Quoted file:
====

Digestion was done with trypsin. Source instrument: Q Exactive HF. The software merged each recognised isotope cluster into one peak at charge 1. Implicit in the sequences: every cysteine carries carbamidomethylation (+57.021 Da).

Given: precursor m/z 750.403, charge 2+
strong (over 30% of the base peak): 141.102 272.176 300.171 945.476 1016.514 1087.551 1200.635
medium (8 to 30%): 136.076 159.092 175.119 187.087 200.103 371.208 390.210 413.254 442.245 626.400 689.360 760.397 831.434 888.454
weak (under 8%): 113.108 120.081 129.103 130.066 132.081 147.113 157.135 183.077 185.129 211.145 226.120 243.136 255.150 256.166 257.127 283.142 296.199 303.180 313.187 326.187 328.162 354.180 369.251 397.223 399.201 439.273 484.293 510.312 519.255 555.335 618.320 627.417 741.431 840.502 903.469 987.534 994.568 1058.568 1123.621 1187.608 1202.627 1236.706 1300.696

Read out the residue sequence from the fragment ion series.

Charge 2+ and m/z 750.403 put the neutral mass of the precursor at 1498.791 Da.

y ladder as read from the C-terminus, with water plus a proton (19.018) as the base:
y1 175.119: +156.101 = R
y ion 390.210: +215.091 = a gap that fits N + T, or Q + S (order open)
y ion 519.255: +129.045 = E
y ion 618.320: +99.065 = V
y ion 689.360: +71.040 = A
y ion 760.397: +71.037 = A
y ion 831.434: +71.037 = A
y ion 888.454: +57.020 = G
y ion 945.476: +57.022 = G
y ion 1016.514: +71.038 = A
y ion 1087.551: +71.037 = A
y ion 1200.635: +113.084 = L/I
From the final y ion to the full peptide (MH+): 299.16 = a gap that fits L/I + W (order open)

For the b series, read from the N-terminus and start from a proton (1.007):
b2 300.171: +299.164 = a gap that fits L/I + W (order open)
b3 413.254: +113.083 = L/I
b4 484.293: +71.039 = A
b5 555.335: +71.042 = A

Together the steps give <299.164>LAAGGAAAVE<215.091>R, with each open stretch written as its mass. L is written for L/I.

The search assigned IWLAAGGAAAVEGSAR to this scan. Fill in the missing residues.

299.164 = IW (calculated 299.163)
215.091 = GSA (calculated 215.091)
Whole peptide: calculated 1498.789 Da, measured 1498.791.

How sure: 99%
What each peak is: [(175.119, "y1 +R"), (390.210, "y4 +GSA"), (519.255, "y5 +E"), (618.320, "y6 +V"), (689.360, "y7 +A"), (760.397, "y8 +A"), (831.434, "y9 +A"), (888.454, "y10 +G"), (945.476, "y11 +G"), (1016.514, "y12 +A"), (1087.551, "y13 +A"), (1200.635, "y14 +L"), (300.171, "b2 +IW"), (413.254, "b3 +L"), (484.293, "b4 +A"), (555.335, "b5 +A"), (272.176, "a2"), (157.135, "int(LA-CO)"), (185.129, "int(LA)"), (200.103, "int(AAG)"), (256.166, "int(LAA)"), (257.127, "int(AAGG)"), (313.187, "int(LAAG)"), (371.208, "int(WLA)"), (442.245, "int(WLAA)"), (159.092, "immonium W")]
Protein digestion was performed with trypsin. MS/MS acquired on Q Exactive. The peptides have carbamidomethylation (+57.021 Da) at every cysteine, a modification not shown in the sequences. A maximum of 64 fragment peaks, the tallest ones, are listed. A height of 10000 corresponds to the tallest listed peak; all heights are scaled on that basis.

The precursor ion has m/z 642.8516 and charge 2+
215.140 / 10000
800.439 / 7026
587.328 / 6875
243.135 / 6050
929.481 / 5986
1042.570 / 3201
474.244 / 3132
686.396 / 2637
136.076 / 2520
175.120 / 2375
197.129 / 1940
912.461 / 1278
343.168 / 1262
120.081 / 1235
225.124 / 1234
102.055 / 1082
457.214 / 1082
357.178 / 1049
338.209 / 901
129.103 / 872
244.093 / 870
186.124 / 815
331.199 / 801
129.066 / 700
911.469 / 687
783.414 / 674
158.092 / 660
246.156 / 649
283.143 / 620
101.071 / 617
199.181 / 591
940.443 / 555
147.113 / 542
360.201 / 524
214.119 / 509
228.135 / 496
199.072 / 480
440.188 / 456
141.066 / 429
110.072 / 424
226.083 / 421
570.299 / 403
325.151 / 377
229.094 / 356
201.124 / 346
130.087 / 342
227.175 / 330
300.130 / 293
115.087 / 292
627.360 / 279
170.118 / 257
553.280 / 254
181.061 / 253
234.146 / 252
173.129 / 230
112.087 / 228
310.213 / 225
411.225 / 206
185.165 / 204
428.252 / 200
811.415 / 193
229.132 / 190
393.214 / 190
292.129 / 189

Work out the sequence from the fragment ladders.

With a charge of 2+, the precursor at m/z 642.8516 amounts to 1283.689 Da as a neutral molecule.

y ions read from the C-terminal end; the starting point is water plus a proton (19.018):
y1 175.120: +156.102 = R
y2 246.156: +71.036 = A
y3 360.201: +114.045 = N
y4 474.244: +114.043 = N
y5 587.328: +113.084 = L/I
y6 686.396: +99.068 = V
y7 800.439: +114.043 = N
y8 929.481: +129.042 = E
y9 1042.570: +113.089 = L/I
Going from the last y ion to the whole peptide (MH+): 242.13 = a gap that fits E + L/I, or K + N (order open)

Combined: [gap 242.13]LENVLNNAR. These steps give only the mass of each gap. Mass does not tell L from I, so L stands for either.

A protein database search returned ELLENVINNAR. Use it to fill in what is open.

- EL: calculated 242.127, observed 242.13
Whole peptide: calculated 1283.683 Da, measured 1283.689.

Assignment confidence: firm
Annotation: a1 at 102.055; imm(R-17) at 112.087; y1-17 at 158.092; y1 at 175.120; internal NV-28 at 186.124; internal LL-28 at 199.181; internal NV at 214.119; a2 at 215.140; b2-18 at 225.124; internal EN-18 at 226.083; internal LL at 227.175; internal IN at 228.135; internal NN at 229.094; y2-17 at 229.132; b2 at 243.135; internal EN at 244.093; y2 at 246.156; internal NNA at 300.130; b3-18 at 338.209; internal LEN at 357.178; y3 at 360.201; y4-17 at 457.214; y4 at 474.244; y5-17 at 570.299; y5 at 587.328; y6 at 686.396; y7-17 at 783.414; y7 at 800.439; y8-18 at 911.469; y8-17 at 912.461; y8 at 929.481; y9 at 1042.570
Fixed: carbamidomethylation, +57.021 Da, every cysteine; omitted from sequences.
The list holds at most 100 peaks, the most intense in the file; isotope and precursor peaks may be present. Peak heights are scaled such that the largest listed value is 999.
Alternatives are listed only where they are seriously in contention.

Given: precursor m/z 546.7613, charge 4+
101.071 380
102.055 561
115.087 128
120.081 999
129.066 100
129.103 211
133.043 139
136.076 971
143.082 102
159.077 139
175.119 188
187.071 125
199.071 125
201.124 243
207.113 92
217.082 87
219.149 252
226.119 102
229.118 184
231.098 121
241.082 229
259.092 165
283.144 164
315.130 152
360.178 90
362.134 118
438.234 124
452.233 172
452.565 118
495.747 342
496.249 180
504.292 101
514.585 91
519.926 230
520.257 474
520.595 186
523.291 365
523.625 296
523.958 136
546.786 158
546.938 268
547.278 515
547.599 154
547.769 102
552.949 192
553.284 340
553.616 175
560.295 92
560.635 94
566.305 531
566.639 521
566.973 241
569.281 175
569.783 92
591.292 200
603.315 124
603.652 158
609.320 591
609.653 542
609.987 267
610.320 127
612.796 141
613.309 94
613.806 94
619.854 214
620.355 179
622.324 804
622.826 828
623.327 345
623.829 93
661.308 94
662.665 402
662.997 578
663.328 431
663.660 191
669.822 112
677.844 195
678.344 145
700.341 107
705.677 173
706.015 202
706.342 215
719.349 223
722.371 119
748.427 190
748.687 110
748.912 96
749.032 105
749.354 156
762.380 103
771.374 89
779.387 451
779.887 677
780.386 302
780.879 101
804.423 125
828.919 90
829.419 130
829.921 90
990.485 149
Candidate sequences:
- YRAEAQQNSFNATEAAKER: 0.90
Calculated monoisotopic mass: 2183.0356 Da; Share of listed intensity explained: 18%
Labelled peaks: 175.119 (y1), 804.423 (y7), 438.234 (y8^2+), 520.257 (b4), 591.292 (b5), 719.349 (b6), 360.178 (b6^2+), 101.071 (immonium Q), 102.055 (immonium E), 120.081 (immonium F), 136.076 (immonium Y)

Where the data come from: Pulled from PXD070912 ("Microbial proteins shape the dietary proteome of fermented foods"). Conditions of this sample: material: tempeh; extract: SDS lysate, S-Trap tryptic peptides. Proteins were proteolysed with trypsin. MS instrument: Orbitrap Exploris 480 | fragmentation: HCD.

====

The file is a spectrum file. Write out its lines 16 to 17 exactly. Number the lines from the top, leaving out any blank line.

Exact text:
y ion 888.454: +57.020 = G
y ion 945.476: +57.022 = G